– Post Launch: Important tactics include app store listing optimization, submission to popular mobile app blogs, user generated content, creating user videos to maintain the marketing momentum and ensuring that the app continues to raise interests.

– On-going maintenance: Continue to grow the app’s presence online and in the app store by encouraging user generated content, considering the creation of a user community, pushing automatic updates, and maintaining blogs.

-Web marketing strategies can be used to help gain momentum for the application in the beginning. Paid advertisements, a launch website, and PR 2.0 efforts are all important in getting the app out of the gate.

– There are some tactics that are unique to the mobile application market such as App Store listing management and optimization (so that the apps can be found in as many relevant searches as possible).

Cross-selling and up-selling are important since the mobile app, once in use, has a captive audience that is perfect for these techniques.

Developing a great mobile application is just half of the battle to App Store domination. Savvy marketing techniques and judicious combinations of traditional and new age marketing tools are important to the ultimate success of your application and your revenue from the app.

 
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Posted by on October 18, 2011 in Mobile Applications

 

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Playboy Interview: Steven Jobs (1985)

This is an interview given by legendary Steve Jobs for Playboy…the entire text is from http://www.txtpost.com/playboy-interview-steven-jobs/, and thanks to http://longform.org/ for this.

Playboy: We survived 1984, and computers did not take over the world, though some people might find that hard to believe. If there’s any one individual who can be either blamed or praised for the proliferation of computers, you, the 29-year-old father of the computer revolution, are the prime contender. It has also made you wealthy beyond dreams‐‑your stock was worth almost a half billion dollars at one point, wasn’t it?

Steven Jobs: I actually lost $250,000,000 in one year when the stock went down. [Laughs]

Playboy: You can laugh about it?

Jobs: I’m not going to let it ruin my life. Isn’t it kind of funny? You know, my main reaction to this money thing is that it’s humorous, all the attention to it, because it’s hardly the most insightful or valuable thing that’s happened to me in the past ten years. But it makes me feel old, sometimes, when I speak at a campus and I find that what students are most in awe of is the fact that I’m a millionaire. When I went to school, it was right after the Sixties and before this general wave of practical purposefulness had set in. Now students aren’t even thinking in idealistic terms, or at least nowhere near as much. They certainly are not letting any of the philosophical issues of the day take up too much of their time as they study their business majors. The idealistic wind of the Sixties was still at our backs, though, and most of the people I know who are my age have that ingrained in them forever.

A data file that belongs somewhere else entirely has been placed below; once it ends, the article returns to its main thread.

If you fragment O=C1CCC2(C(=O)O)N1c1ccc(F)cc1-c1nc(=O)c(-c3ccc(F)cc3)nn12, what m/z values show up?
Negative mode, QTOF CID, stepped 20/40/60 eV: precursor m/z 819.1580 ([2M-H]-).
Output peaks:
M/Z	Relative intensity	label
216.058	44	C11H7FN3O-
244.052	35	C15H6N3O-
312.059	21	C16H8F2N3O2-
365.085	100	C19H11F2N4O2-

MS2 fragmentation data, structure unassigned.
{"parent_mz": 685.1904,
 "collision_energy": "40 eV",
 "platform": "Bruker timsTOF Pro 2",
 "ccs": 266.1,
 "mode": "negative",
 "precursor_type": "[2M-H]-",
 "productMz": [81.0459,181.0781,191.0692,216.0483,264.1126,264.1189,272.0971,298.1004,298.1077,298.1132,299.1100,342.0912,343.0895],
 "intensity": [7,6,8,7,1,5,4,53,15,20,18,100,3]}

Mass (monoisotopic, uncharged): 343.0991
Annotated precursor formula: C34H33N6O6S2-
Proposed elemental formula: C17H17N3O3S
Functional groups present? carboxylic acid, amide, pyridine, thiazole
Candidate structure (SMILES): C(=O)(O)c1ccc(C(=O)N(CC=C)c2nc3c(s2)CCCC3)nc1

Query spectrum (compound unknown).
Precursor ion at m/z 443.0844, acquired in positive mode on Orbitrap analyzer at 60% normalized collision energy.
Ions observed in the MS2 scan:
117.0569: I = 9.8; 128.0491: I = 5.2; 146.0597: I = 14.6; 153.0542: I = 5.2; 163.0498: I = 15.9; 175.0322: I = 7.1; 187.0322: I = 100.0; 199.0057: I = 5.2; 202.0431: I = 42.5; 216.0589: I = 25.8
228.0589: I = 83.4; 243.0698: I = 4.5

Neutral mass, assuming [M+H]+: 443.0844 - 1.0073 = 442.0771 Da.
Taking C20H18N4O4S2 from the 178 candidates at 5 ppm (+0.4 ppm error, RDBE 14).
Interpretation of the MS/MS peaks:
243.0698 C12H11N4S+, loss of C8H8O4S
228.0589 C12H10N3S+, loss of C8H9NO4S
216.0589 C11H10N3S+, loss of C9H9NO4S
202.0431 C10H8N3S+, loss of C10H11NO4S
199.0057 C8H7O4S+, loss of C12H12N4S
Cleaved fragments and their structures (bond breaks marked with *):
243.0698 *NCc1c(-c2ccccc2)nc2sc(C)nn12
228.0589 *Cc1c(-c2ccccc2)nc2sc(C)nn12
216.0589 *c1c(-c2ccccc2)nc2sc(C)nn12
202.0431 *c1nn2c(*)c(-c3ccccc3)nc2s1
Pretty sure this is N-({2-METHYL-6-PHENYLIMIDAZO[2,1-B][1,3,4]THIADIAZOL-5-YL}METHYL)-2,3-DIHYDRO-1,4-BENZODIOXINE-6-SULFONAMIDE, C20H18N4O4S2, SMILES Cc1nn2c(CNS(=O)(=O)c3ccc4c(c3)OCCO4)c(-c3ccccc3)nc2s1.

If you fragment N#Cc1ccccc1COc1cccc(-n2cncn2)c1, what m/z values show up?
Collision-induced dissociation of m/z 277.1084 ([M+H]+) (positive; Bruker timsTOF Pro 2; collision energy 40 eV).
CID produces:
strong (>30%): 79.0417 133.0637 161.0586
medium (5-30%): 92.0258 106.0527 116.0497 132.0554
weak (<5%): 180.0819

Playboy: It’s interesting that the computer field has made millionaires of‐‑

Jobs: Young maniacs, I know.

Playboy: We were going to say guys like you and Steve Wozniak, working out of a garage only ten years ago. Just what is this revolution you two seem to have started? Jobs: We’re living in the wake of the petrochemical revolution of 100 years ago. The petrochemical revolution gave us free energy‐‑free mechanical energy, in this case. It changed the texture of society in most ways. This revolution, the information revolution, is a revolution of free energy as well, but of another kind: free intellectual energy. It’s very crude today, yet our Macintosh computer takes less power than a 100-watt light bulb to run and it can save you hours a day. What will it be able to do ten or 20 years from now, or 50 years from now? This revolution will dwarf the petrochemical revolution. We’re on the forefront.

Playboy: Maybe we should pause and get your definition of what a computer is. How do they work?

Jobs: Computers are actually pretty simple. We’re sitting here on a bench in this cafe [for this part of the Interview]. Let’s assume that you understood only the most rudimentary of directions and you asked how to find the rest room. I would have to describe it to you in very specific and precise instructions. I might say, “Scoot sideways two meters off the bench. Stand erect. Lift left foot. Bend left knee until it is horizontal. Extend left foot and shift weight 300 centimeters forward .” and on and on. If you could interpret all those instructions 100 times faster than any other person in this cafe, you would appear to be a magician: You could run over and grab a milk shake and bring it back and set it on the table and snap your fingers, and I’d think you made the milk shake appear, because it was so fast relative to my perception. That’s exactly what a computer does. It takes these very, very simple-minded instructions‐-”Go fetch a number, add it to this number, put the result there, perceive if it’s greater than this other number”‐‑but executes them at a rate of, let’s say, 1,000,000 per second. At 1,000,000 per second, the results appear to be magic. That’s a simple explanation, and the point is that people really don’t have to understand how computers work. Most people have no concept of how an automatic transmission works, yet they know how to drive a car. You don’t have to study physics to understand the laws of motion to drive a car. You don’t have to understand any of this stuff to use Macintosh‐‑but you asked [laughs].